par Olga Deshchenko
, DOTmed News Reporter | August 15, 2011
From the August 2011 issue of HealthCare Business News magazine
To build its hybrid operating room, Cooper University Hospital knocked down a wall.
The Camden, N.J.,-based facility removed a partition that separated two brand new ORs to create a single, approximately 1,000-square-foot space. The resulting hybrid room, which opened about a year ago, also consists of a fairly large supply room and a control room.
“You can access all of these rooms freely through motion-activated doors,” says Dr. Joseph Lombardi, head of the hospital’s division of vascular and endovascular surgery. “They slide open like in Star Trek.”
And that’s only the beginning of the OR’s futuristic feel. At the heart of any hybrid suite environment is a sophisticated imaging system that marries the capabilities of radiology with the sterility of surgery.
In the case of Lombardi’s OR, it’s the C-shaped Axiom Artis from Siemens Healthcare that enables physicians to precisely visualize small vessels, stents and catheters during cases.
Coupled with the traditional aspects of an OR, the imaging system allows surgeons to simultaneously perform open surgery and minimally invasive procedures in the same space.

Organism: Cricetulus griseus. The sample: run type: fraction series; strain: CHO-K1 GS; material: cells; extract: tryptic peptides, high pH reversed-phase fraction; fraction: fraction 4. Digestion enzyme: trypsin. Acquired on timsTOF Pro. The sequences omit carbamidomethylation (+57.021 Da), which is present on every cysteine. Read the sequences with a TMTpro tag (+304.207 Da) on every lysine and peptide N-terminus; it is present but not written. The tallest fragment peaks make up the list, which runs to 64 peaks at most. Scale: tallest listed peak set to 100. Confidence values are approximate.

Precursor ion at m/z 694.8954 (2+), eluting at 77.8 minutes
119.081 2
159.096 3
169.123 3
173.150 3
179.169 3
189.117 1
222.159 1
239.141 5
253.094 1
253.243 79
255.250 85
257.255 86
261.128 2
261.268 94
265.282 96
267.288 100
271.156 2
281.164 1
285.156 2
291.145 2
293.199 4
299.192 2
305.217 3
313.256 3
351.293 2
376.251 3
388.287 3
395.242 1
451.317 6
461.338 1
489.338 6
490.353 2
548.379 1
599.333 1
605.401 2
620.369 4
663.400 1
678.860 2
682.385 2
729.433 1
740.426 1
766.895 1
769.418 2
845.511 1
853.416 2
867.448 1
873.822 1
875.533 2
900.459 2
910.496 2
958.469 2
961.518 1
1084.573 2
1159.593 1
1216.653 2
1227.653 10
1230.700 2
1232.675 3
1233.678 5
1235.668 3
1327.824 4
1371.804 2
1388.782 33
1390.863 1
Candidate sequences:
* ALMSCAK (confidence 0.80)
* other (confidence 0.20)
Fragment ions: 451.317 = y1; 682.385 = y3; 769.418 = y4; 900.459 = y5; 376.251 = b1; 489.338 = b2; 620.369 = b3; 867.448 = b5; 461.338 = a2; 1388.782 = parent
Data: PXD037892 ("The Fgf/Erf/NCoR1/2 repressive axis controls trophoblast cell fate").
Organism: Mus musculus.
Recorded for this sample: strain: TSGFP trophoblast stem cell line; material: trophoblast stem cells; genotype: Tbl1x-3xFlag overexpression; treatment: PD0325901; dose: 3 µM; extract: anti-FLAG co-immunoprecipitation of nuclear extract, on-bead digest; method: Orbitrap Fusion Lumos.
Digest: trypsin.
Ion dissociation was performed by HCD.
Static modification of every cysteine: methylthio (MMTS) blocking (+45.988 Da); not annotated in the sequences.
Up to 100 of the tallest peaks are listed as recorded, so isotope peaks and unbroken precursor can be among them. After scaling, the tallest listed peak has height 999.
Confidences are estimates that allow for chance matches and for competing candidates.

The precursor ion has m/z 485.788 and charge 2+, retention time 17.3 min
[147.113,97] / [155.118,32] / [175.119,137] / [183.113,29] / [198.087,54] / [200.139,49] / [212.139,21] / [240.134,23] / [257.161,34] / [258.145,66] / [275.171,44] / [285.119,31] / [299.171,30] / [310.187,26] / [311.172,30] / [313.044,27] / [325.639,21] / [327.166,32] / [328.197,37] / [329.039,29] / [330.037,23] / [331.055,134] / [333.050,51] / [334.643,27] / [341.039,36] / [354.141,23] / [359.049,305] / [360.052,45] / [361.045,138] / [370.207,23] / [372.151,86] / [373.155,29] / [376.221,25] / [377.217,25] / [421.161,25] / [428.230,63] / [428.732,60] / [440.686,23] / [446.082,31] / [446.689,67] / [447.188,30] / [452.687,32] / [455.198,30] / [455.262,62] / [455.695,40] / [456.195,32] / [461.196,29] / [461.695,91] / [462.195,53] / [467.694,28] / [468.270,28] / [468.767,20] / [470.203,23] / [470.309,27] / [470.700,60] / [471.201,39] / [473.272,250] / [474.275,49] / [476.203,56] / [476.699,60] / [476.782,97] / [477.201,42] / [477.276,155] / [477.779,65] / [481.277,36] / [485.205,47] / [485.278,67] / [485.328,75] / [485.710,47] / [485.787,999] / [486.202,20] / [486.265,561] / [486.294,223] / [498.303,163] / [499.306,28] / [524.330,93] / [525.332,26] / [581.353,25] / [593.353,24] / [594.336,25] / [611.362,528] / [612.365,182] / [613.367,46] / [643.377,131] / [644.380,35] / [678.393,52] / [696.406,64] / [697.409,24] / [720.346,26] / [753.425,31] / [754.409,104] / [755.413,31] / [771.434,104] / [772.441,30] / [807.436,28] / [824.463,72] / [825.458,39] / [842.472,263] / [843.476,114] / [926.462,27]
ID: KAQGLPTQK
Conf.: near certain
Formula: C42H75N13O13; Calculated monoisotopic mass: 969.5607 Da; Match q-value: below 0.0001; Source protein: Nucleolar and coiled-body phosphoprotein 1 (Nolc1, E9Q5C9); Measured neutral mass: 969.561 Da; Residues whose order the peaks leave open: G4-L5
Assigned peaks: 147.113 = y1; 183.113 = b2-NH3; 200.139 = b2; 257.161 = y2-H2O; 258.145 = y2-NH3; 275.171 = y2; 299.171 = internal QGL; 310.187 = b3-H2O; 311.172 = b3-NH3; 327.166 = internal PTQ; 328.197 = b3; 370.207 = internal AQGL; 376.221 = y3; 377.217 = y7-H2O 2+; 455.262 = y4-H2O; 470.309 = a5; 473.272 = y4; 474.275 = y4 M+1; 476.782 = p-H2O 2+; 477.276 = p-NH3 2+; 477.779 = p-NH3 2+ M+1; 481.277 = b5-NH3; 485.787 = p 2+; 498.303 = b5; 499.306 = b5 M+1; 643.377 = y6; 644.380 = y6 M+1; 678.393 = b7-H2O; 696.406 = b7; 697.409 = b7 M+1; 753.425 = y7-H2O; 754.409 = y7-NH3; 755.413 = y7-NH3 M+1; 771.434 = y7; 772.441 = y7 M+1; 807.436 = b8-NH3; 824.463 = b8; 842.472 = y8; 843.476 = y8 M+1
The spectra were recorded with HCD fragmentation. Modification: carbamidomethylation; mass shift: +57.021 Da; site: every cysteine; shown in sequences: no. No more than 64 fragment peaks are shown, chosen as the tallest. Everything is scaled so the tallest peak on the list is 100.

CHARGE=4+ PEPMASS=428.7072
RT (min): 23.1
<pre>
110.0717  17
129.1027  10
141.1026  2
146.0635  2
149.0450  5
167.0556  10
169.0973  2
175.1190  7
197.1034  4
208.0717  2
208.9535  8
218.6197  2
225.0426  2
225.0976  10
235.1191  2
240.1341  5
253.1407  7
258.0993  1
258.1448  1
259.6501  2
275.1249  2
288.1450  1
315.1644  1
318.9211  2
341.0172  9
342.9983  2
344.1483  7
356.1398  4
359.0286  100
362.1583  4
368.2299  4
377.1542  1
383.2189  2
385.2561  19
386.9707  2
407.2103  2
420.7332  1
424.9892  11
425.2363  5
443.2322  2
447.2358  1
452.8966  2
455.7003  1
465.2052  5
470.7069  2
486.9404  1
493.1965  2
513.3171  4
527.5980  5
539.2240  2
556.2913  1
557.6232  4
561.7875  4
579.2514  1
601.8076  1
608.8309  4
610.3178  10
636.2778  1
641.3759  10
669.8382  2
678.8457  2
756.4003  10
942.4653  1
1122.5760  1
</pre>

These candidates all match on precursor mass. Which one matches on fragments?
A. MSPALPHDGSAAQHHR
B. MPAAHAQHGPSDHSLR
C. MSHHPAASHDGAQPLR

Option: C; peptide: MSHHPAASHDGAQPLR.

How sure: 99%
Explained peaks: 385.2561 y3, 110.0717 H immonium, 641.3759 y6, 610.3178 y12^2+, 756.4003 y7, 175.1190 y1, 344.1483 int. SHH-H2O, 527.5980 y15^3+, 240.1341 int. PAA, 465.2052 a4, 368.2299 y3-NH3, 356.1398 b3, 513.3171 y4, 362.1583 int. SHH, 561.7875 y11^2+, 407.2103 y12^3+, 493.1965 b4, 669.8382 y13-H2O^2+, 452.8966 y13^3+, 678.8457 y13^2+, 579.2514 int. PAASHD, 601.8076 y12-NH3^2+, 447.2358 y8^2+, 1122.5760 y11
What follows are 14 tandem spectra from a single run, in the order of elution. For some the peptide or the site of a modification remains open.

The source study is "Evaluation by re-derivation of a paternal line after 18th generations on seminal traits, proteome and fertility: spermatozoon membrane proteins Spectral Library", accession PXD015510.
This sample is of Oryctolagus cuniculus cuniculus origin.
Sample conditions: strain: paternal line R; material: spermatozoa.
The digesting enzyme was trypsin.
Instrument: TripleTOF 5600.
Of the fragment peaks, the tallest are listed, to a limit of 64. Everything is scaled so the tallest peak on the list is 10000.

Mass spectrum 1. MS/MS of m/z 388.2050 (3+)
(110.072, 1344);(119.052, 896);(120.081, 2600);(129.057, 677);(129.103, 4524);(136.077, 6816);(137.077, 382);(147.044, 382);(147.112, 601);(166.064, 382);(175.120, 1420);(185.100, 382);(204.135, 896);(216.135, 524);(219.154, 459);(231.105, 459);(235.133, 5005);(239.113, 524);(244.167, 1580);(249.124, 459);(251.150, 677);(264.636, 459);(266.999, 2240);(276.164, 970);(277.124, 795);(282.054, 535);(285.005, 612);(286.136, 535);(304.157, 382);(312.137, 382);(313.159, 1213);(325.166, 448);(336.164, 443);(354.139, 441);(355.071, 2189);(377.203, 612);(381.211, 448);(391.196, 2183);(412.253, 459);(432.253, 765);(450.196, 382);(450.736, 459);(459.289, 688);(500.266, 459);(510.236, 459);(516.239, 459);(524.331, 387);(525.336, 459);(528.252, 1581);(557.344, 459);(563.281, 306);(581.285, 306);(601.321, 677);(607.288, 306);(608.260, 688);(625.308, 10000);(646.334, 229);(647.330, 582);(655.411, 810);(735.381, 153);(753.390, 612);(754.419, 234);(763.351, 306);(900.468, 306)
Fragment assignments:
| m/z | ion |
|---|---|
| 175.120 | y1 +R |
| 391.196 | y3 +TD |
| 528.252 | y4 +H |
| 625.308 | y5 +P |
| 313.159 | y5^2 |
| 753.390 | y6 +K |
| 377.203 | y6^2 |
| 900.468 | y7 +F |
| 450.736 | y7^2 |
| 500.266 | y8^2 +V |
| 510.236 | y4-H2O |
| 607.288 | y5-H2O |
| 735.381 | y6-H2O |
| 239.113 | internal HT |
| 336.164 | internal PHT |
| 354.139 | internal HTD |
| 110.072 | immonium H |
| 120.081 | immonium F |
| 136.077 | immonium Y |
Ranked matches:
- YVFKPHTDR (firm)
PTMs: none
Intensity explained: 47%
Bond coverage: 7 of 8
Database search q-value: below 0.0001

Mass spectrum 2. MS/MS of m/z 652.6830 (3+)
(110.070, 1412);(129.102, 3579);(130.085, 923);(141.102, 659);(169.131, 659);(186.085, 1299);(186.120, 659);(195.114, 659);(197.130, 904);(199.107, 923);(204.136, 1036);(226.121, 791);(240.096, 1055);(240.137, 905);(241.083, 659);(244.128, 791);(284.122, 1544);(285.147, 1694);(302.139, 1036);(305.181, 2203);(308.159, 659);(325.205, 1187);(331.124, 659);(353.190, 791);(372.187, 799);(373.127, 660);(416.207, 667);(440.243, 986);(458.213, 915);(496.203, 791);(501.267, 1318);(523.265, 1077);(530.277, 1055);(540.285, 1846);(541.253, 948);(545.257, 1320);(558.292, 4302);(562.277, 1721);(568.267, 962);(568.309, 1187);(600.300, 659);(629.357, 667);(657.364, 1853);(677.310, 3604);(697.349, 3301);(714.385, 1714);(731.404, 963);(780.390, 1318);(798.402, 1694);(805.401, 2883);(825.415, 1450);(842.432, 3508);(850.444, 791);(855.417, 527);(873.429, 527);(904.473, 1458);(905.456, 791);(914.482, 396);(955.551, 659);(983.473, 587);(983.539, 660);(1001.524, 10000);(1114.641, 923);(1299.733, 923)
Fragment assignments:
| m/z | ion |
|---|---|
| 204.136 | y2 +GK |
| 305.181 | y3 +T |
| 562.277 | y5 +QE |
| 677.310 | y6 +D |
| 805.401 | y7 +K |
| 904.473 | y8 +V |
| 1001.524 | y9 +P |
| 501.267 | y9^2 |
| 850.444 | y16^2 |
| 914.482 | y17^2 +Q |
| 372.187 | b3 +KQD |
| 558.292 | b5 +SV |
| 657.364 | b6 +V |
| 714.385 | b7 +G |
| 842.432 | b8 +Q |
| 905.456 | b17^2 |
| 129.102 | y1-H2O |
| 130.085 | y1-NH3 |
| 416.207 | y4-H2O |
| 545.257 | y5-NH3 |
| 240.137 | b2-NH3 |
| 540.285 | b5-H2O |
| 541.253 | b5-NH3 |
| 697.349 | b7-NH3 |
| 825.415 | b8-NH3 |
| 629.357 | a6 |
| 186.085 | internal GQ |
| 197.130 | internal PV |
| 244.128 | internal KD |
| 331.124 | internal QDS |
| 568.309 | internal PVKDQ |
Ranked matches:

But a hybrid room doesn’t come cheap – a hospital must be ready to shell out millions for the project. (Cooper University Hospital spent $3 million on its hybrid room.)
Still, industry research suggests that hospitals are tapping their piggybanks to embed high-end imaging systems into their ORs.
Why go hybrid?
Interest in hybrid rooms has notably grown in the last couple of years. Today, The Advisory Board Company, a consulting, research and technology services firm, regularly advises hospitals on the intricacies of hybrid OR projects. “We definitely get asked about this investment on a weekly basis,” says Ashley Ford, a research consultant with the company’s technology insights division.
And given the spike in interest among providers, it’s no surprise competition for hybrid OR customers is fierce. According to a recent report by Millennium Research Group, the hybrid OR market is projected to grow by about 15 percent per year through 2015.
Varying forms of hybrid room environments have been around since the 1990s and as a relatively new space, the term itself often ignites a debate about its definition.
“The simplest way for us to define a hybrid OR is an environment that enables both catheter-based interventional procedures and open surgical procedures to be performed in the same room,” says Greg McIff, director, cardiovascular strategic marketing, with GE Healthcare’s Surgery unit.